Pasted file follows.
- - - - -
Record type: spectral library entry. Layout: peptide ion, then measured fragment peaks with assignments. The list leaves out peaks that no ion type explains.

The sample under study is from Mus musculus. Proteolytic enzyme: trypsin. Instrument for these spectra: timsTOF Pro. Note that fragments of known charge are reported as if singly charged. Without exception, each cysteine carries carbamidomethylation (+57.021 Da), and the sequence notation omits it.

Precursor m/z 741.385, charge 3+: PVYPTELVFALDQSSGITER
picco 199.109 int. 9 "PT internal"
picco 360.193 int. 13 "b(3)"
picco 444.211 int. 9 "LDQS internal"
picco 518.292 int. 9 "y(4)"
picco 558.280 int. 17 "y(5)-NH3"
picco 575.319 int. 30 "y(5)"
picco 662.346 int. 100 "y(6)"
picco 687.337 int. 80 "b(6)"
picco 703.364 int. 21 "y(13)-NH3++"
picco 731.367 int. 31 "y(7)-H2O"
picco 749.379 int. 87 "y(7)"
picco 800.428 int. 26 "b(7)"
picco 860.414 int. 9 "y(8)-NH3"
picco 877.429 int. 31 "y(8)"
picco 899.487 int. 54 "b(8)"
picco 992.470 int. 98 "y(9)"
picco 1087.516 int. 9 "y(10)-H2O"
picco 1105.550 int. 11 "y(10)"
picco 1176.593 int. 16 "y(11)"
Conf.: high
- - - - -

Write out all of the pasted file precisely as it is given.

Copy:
Record type: spectral library entry. Layout: peptide ion, then measured fragment peaks with assignments. The list leaves out peaks that no ion type explains.

The sample under study is from Mus musculus. Proteolytic enzyme: trypsin. Instrument for these spectra: timsTOF Pro. Note that fragments of known charge are reported as if singly charged. Without exception, each cysteine carries carbamidomethylation (+57.021 Da), and the sequence notation omits it.

Precursor m/z 741.385, charge 3+: PVYPTELVFALDQSSGITER
picco 199.109 int. 9 "PT internal"
picco 360.193 int. 13 "b(3)"
picco 444.211 int. 9 "LDQS internal"
picco 518.292 int. 9 "y(4)"
picco 558.280 int. 17 "y(5)-NH3"
picco 575.319 int. 30 "y(5)"
picco 662.346 int. 100 "y(6)"
picco 687.337 int. 80 "b(6)"
picco 703.364 int. 21 "y(13)-NH3++"
picco 731.367 int. 31 "y(7)-H2O"
picco 749.379 int. 87 "y(7)"
picco 800.428 int. 26 "b(7)"
picco 860.414 int. 9 "y(8)-NH3"
picco 877.429 int. 31 "y(8)"
picco 899.487 int. 54 "b(8)"
picco 992.470 int. 98 "y(9)"
picco 1087.516 int. 9 "y(10)-H2O"
picco 1105.550 int. 11 "y(10)"
picco 1176.593 int. 16 "y(11)"
Conf.: high